Sunday, 27 March 2016

A 30,262nd act of remembrance

20:00 CEST; 27th March 2016 – Ieper, Belgium.  For the 30,262nd time a remarkable act took place, as it has done at 8pm every night since 2nd July 1928.

The buglers from the volunteer fire brigade take their place under the arch of the Menin Gate and sound the last post as an act of remembrance for those killed in the First World War.

It’s a simple act, but one which has run for so long that it’s taken on its own importance.

From 6th May 1940 until 5th September 1944 the ceremony was moved to Brookwood Cemetery in Surrey as the occupying Nazi’s stopped it from taking place in Ypres.  But on the evening of 6th September 1944, with Polish troops still fighting in parts of the town securing its liberation the ceremony restarted underneath the gate.

With this knowledge it’s impossible but to be incredibly moved by this simple ceremony and the importance if you are in Ieper of coming along to watch.

Looking round the crowds that gathered every night I have been in Ieper there are many faces familiar from Breakfast in the hotel as well as countless others, all coming to pay their respects.

And perhaps the most moving part of the ceremony is that only a few words are spoken, but with them the enormity of loss becomes all the clearer, and it’s difficult to see an eye that isn’t welling up slightly.

"They shall grow not old, as we that are left grow old:
Age shall not weary them, nor the years condemn.
At the going down of the sun and in the morning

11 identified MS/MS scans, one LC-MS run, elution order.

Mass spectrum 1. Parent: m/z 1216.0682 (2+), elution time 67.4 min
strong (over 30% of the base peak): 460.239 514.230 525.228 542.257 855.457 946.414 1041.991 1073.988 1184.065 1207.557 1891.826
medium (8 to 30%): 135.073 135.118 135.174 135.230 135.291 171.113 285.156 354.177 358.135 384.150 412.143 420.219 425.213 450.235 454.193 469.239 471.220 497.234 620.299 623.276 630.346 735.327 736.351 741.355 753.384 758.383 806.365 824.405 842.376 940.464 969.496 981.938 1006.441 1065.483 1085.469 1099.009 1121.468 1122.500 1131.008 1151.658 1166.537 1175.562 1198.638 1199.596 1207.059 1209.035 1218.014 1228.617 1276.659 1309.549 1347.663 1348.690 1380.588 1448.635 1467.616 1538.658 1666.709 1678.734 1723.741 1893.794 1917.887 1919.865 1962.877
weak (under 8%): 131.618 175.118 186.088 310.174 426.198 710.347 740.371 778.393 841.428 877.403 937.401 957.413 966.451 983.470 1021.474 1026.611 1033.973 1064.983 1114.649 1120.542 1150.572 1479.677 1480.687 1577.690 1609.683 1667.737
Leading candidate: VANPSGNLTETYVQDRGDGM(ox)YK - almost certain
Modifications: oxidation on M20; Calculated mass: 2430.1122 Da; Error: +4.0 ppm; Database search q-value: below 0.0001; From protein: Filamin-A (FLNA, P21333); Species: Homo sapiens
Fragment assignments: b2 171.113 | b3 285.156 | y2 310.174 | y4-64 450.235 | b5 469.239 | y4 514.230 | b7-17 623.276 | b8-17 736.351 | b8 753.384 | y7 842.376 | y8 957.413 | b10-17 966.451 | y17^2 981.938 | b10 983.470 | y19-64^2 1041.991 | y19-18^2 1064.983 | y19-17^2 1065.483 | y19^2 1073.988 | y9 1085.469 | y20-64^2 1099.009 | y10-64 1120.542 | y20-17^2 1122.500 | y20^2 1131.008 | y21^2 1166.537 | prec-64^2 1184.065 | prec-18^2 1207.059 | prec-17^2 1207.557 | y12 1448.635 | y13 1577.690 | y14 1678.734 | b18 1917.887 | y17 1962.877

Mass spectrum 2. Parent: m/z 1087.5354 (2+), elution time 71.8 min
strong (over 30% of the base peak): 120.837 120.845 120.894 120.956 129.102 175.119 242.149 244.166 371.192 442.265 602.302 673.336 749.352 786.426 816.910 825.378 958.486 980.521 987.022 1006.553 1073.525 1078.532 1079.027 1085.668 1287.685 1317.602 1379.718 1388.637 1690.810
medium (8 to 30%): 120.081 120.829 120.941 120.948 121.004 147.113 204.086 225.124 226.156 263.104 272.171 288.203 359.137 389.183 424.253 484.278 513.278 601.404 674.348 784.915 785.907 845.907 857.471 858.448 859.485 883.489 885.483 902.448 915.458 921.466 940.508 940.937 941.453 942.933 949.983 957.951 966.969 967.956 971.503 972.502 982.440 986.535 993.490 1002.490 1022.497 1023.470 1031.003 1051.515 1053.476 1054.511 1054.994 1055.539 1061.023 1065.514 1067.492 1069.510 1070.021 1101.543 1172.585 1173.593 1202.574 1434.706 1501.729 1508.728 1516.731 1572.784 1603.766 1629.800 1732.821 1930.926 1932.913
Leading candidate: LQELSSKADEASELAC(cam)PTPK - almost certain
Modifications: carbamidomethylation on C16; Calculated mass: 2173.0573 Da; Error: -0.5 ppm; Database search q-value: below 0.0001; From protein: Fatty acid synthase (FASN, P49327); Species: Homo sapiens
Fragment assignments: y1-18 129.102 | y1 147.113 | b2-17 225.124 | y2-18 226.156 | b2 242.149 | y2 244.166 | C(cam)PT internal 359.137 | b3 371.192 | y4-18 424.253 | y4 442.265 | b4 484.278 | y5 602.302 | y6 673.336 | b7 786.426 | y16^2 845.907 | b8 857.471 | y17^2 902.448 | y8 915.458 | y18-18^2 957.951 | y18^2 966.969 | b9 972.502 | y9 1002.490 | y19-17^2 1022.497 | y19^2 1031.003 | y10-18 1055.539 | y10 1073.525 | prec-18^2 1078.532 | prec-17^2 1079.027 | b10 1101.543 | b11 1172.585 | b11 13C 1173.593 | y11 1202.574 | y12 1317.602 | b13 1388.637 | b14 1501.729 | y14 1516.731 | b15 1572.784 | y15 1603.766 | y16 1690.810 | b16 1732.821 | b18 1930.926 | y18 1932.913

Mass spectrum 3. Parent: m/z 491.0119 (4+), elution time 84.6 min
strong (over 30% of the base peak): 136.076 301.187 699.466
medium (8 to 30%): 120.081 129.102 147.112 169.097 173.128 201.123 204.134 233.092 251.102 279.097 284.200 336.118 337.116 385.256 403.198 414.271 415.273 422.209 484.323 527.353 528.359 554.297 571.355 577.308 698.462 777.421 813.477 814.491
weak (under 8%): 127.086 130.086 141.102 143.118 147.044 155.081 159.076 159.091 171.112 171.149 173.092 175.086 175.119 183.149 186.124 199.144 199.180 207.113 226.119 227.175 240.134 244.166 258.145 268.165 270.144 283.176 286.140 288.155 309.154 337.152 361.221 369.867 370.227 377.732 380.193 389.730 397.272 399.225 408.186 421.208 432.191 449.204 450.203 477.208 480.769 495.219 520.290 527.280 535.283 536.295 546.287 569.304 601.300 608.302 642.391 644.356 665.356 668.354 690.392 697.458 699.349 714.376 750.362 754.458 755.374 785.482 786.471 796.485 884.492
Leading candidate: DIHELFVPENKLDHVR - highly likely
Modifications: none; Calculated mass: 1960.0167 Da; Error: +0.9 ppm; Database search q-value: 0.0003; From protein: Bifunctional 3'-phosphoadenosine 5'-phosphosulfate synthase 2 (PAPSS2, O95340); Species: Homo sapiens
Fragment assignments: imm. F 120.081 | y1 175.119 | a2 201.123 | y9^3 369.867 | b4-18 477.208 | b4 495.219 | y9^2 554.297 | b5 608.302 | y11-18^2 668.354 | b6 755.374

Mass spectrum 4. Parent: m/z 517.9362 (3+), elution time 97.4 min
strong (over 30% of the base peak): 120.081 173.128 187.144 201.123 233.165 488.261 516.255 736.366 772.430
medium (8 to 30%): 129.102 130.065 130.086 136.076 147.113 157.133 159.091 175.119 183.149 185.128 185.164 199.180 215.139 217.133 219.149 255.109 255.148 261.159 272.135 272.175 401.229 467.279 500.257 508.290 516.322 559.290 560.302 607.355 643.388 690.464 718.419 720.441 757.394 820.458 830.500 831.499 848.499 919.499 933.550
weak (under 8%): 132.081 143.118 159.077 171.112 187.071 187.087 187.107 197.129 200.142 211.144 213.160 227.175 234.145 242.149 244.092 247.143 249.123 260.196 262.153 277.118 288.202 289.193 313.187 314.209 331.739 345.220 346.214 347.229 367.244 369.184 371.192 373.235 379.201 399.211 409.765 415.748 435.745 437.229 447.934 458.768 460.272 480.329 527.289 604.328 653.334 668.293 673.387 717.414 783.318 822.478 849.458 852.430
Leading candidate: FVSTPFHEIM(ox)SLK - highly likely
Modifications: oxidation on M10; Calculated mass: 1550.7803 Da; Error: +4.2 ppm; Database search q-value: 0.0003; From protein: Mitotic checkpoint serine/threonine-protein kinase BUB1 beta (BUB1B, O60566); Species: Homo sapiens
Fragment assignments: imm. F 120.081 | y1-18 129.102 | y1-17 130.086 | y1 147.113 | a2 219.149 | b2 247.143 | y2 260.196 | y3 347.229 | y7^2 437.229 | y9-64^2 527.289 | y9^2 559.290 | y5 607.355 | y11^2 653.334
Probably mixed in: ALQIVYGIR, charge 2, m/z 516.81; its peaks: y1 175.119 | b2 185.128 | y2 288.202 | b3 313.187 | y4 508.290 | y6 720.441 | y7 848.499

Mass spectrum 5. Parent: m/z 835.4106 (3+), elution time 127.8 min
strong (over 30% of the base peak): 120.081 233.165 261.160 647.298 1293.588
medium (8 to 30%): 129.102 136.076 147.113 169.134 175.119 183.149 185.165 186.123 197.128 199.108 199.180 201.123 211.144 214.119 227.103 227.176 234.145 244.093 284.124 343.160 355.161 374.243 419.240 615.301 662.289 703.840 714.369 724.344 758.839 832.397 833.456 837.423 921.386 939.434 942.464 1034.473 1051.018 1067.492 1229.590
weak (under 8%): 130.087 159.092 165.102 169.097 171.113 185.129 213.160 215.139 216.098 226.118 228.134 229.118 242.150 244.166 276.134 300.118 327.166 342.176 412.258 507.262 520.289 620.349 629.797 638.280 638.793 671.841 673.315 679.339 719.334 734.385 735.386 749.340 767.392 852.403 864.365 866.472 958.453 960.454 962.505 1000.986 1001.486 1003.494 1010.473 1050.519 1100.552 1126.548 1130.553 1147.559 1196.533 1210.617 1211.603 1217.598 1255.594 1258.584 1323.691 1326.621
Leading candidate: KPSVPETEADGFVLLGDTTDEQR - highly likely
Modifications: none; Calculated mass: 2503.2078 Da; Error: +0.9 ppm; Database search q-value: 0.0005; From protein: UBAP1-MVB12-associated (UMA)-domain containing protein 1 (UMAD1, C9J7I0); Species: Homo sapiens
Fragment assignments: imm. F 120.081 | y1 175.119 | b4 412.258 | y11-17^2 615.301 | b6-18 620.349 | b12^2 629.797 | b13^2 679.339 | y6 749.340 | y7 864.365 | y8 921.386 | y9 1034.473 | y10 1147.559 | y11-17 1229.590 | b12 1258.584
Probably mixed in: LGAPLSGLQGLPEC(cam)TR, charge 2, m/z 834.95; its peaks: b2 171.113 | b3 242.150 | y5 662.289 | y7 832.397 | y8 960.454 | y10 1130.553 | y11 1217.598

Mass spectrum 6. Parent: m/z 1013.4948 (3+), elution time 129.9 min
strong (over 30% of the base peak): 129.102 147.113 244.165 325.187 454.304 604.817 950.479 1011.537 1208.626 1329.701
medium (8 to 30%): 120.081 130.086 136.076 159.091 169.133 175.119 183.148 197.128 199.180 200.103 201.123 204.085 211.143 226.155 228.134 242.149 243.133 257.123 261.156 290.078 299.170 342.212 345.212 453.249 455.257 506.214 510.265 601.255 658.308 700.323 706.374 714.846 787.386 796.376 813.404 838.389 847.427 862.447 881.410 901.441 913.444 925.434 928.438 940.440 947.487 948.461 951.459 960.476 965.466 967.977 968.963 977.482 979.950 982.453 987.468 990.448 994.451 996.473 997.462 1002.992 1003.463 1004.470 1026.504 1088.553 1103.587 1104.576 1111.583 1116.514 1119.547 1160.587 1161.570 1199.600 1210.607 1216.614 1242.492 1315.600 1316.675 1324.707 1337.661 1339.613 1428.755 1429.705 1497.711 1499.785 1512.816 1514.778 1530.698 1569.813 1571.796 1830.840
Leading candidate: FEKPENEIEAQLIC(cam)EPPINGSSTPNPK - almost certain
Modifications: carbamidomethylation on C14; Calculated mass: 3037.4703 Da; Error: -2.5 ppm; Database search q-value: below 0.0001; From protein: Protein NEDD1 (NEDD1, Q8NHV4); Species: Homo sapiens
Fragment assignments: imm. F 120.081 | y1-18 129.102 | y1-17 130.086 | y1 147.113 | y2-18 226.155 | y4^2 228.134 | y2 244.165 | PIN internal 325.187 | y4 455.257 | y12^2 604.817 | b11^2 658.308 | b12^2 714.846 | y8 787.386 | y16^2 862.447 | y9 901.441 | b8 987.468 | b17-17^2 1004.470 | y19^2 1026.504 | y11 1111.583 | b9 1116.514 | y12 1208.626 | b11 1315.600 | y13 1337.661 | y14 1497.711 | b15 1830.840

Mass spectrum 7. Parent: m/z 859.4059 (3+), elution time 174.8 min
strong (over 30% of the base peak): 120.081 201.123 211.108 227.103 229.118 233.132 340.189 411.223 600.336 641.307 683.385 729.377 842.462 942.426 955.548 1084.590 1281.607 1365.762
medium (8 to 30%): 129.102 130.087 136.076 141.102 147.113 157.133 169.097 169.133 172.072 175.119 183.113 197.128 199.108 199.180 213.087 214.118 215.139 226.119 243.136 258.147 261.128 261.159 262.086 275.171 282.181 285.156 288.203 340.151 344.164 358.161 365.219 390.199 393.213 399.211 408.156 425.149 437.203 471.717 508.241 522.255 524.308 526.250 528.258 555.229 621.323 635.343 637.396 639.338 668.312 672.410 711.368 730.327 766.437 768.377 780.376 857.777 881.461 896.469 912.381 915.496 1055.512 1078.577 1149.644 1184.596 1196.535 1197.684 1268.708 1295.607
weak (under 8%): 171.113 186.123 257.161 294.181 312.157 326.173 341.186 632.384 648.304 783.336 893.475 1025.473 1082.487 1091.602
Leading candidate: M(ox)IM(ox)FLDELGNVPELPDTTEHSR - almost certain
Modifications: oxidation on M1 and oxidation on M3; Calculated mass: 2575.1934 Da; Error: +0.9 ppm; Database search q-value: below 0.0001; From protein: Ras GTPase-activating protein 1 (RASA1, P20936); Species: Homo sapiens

We will remember them."

Deploying Hitchcock to get your message across

"I think what sound brought of value to the cinema was to complete the realism of the image on the screen. It made everyone in the audience deaf mutes." -Alfred Hitchcock

Would Psycho be the terrifying movie it is without the soundtrack?  There are countless theses and probably thousands of undergraduate dissertations written on the subject of using music to set the scene.

However, if you want to get a real life example of deploying music to set the scene then you need go no further than the In Flanders Fields Museum in Ieper (Ypres).  This is a stunning and incredibly moving museum that takes you through the horrors of the Great War on the Western Front and in particular around the Ypres Salient.

By itself it would be difficult not to be moved by the museum, the sheer sense of futile loss the hundreds of thousands of lives sacrificed for no real purpose.

However, throughout your visit to the museum there is a constant background music that manages to get into your head and burrow into both your brain and your heart.

I thought I might just have been me imagining it, but part way round they had a fault with the sound system and the music stopped for about 5 minutes.  During that time I felt I didn’t have such an emotional attachment to the artefacts – that’s all they became, just artefacts.  However, within a minute or so of the music starting back up again that sense of foreboding, fear and hopelessness is back.

Perhaps I was just imagining it, but by the time I left the museum – nearly 3 hours after entering – I was emotionally drained, and at the end of the day that’s probably exactly how you should feel after reading about the horrors of the Western Front.